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Mingus v. Berryhill

United States District Court, D. Kansas

February 28, 2018

KELLY D. MINGUS, Plaintiff,
v.
NANCY A. BERRYHILL, [1] Acting Commissioner of Social Security, Defendant.

          MEMORANDUM AND ORDER

          JOHN W. LUNGSTRUM, UNITED STATES DISTRICT JUDGE.

         Plaintiff seeks review of a decision of the Acting Commissioner of Social Security (hereinafter Commissioner) denying Supplemental Security Income (SSI) benefits under sections 1602, and 1614(a)(3)(A) of the Social Security Act. 42 U.S.C. §§ 1381a, and 1382c(a)(3)(A) (hereinafter the Act). Finding the Administrative Law Judge (ALJ) failed adequately to consider the third-party opinion of Plaintiff's friend, the court ORDERS that the Commissioner's decision shall be REVERSED and that judgment shall be entered pursuant to the fourth sentence of 42 U.S.C. § 405(g) REMANDING the case for further consideration consistent with this decision.

         I. Background

         Plaintiff applied for SSI benefits, alleging disability beginning February 28, 2012. (R. 23, 199). Plaintiff exhausted proceedings before the Commissioner, and now seeks judicial review of the final decision denying benefits. She argues that the residual functional capacity (RFC) assessed is not supported by substantial evidence, that the ALJ did not adequately consider all of her impairments including end-stage COPD (chronic obstructive pulmonary disease), that he erred in evaluating the credibility of her allegations of symptoms, and that he failed adequately to consider the opinion of her friend, Ms. Miller.

         The court's review is guided by the Act. Wall v. Astrue, 561 F.3d 1048, 1052 (10th Cir. 2009). Section 405(g) of the Act provides that in judicial review “[t]he findings of the Commissioner as to any fact, if supported by substantial evidence, shall be conclusive.” 42 U.S.C. § 405(g). The court must determine whether the ALJ's factual findings are supported by substantial evidence in the record and whether he applied the correct legal standard. Lax v. Astrue, 489 F.3d 1080, 1084 (10th Cir. 2007); accord, White v. Barnhart, 287 F.3d 903, 905 (10th Cir. 2001). Substantial evidence is more than a scintilla, but it is less than a preponderance; it is “such relevant evidence as a reasonable mind might accept as adequate to support a conclusion.” Richardson v. Perales, 402 U.S. 389, 401 (1971); see also, Wall, 561 F.3d at 1052; Gossett v. Bowen, 862 F.2d 802, 804 (10th Cir. 1988).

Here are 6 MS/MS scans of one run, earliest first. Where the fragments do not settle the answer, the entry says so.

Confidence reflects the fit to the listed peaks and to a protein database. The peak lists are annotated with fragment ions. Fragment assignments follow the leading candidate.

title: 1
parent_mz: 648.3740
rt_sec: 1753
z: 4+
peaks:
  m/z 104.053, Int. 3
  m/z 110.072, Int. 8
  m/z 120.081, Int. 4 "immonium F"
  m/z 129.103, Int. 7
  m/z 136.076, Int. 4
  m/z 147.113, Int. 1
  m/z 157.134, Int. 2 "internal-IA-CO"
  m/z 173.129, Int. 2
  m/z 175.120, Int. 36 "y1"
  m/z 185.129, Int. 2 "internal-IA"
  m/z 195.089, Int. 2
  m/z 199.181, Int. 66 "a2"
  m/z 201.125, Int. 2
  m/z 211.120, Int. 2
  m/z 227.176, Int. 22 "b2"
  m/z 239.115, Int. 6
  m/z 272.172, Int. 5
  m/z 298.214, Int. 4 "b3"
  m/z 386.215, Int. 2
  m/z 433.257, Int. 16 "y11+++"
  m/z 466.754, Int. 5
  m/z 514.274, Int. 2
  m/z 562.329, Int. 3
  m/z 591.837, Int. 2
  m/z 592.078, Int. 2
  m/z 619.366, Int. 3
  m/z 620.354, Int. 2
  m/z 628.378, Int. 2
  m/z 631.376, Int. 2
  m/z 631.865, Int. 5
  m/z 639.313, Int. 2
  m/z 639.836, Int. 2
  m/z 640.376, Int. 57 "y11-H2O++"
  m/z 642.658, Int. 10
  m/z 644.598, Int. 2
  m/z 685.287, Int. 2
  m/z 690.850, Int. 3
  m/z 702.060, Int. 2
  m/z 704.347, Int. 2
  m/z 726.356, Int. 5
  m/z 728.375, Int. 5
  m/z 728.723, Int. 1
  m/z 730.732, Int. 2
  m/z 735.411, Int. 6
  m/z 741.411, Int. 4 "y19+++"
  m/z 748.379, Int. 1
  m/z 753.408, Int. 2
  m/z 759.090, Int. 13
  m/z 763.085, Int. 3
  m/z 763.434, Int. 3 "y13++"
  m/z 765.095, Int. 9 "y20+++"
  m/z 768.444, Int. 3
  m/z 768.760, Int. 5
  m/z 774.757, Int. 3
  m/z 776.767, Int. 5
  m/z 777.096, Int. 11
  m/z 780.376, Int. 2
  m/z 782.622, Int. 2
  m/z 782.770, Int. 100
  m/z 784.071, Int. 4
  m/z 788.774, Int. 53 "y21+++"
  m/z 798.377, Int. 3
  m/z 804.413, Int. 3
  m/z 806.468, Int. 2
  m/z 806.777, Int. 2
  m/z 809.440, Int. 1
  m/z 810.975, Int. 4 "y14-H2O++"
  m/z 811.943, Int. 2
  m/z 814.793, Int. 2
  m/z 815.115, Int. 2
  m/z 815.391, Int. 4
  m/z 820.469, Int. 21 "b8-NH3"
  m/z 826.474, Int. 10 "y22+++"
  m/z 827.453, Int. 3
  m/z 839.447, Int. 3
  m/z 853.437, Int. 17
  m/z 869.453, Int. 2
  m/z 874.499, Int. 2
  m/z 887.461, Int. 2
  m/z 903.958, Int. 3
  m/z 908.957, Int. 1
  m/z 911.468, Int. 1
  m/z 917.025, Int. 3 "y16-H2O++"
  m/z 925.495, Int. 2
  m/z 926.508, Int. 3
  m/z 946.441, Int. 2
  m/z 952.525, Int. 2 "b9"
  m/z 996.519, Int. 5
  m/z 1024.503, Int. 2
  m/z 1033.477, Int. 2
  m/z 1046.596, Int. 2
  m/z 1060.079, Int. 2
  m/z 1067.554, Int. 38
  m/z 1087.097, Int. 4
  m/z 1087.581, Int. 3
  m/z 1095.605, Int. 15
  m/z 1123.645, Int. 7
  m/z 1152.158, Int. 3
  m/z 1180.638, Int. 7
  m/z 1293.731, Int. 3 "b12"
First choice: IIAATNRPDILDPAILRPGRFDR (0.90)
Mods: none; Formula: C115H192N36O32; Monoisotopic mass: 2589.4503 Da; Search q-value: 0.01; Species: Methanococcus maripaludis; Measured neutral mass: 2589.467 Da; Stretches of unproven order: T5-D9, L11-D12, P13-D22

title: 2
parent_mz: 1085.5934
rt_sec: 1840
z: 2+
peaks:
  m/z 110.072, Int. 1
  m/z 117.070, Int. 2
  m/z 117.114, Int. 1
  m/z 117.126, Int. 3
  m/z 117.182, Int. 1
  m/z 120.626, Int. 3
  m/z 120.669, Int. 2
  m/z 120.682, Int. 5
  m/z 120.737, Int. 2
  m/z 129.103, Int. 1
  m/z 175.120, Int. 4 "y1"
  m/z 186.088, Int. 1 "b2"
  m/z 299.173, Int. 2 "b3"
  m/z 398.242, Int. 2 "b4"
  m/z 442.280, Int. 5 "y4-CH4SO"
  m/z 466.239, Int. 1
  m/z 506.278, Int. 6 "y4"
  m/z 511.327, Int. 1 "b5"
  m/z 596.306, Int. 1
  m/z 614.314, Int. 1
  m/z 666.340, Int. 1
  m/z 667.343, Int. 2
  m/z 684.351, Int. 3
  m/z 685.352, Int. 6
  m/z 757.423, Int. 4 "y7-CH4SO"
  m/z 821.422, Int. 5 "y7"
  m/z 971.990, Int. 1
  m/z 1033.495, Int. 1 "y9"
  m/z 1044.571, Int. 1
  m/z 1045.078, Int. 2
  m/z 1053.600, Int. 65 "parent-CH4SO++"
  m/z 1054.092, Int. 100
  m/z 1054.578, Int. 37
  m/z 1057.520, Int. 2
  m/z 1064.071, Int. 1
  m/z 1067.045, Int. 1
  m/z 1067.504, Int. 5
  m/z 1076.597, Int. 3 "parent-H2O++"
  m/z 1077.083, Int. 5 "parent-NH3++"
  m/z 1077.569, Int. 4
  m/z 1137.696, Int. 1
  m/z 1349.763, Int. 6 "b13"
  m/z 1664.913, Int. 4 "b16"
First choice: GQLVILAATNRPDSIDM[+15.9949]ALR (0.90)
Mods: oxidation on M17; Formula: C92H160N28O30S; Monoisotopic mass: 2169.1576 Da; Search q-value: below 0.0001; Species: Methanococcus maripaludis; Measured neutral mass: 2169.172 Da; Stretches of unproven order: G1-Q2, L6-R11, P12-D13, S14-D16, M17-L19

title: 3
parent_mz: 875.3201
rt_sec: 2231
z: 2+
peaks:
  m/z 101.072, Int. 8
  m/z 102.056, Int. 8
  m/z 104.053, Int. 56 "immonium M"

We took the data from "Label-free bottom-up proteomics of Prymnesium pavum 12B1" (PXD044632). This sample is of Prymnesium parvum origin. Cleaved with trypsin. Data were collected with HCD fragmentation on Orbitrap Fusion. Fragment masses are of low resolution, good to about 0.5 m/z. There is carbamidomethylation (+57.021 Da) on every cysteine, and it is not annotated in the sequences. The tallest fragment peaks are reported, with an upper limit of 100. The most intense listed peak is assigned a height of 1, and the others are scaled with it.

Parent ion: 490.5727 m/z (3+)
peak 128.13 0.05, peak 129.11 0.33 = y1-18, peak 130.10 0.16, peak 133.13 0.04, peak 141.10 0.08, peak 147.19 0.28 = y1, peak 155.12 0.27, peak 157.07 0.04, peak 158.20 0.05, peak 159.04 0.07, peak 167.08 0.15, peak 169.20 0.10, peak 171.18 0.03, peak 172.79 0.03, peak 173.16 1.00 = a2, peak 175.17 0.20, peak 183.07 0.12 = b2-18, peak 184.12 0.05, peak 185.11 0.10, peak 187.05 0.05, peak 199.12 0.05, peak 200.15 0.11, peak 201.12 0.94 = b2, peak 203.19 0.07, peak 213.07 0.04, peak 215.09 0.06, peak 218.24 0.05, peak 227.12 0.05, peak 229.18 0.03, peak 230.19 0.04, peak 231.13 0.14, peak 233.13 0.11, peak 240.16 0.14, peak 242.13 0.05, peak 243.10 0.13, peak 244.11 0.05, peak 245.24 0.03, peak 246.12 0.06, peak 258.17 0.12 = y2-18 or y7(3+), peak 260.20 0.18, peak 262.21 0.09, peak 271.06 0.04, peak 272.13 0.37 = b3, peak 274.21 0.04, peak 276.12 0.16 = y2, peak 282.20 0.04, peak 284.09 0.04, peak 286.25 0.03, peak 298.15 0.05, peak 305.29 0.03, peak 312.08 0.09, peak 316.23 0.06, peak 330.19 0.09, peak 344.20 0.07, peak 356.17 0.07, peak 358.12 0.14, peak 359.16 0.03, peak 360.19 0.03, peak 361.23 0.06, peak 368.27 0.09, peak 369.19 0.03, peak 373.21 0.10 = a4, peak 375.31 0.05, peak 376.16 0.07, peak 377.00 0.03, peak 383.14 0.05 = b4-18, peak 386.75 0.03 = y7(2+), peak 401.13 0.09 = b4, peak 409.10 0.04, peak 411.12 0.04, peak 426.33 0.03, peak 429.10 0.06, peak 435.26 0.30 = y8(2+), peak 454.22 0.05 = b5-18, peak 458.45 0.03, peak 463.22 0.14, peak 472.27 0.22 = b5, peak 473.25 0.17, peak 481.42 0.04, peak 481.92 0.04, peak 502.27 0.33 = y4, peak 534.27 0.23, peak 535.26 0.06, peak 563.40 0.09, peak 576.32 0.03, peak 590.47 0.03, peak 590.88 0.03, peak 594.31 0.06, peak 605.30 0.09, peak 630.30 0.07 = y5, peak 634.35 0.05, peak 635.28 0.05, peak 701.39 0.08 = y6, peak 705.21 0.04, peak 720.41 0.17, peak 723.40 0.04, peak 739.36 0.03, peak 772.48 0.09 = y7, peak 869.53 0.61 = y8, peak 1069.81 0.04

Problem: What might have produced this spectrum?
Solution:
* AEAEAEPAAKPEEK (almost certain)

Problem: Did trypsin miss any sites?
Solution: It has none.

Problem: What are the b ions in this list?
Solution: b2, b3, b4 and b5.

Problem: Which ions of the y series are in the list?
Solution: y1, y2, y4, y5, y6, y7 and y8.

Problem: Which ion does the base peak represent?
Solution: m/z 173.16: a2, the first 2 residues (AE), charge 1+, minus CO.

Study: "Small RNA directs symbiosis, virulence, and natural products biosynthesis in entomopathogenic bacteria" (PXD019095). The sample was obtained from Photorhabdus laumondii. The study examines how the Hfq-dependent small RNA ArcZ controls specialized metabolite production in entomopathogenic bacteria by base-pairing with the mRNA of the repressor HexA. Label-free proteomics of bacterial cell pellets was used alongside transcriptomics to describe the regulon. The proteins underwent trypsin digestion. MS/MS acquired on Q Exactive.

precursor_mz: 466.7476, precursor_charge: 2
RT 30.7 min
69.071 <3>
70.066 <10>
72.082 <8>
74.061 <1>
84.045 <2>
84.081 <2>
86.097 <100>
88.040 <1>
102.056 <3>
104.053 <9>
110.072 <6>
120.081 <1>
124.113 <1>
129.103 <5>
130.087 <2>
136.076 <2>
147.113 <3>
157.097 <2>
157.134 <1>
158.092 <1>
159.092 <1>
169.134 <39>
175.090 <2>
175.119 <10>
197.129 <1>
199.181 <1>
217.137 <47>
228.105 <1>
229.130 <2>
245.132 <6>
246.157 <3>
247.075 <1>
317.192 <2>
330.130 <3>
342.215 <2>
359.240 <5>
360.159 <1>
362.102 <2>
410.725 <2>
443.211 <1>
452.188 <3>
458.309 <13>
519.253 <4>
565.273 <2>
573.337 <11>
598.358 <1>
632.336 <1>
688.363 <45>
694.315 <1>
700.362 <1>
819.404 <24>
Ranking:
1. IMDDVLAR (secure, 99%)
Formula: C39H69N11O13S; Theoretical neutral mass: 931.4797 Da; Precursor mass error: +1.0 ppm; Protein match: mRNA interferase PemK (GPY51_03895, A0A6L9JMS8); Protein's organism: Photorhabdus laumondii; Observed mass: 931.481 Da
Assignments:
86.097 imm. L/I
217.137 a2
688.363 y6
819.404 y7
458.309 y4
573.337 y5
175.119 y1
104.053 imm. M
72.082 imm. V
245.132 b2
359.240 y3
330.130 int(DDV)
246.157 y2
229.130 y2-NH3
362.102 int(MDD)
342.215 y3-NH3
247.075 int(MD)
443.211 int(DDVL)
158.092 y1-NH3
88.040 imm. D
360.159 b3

The court may “neither reweigh the evidence nor substitute [its] judgment for that of the agency.” Bowman v. Astrue, 511 F.3d 1270, 1272 (10th Cir. 2008) (quoting Casias v. Sec'y of Health & Human Servs., 933 F.2d 799, 800 (10th Cir. 1991)); accord, Hackett v. Barnhart, 395 F.3d 1168, 1172 (10th Cir. 2005); see also, Bowling v. Shalala, 36 F.3d 431, 434 (5th Cir. 1994) (The court “may not reweigh the evidence in the record, nor try the issues de novo, nor substitute [the Court's] judgment for the [Commissioner's], even if the evidence preponderates against the [Commissioner's] decision.”) (quoting Harrell v. Bowen, 862 F.2d 471, 475 (5th Cir. 1988)). Nonetheless, the determination whether substantial evidence supports the Commissioner's decision is not simply a quantitative exercise, for evidence is not substantial if it is overwhelmed by other evidence or if it constitutes mere conclusion. Gossett, 862 F.2d at 804-05; Ray v. Bowen, 865 F.2d 222, 224 (10th Cir. 1989).

         The Commissioner uses the familiar five-step sequential process to evaluate a claim for disability. 20 C.F.R. § 416.920; Wilson v. Astrue, 602 F.3d 1136, 1139 (10th Cir. 2010) (citing Williams v. Bowen, 844 F.2d 748, 750 (10th Cir. 1988)). “If a determination can be made at any of the steps that a claimant is or is not disabled, evaluation under a subsequent step is not necessary.” Wilson, 602 F.3d at 1139 (quoting Lax, 489 F.3d at 1084). In the first three steps, the Commissioner determines whether claimant has engaged in substantial gainful activity since the alleged onset, whether he has a severe impairment(s), and whether the severity of his impairment(s) meets or equals the severity of any impairment in the Listing of Impairments (20 C.F.R., Pt. 404, Subpt. P, App. 1). Williams, 844 F.2d at 750-51. After evaluating step three, the Commissioner assesses claimant's RFC. 20 C.F.R. § 416.920(e). This assessment is used at both step four and step five of the sequential evaluation process. Id.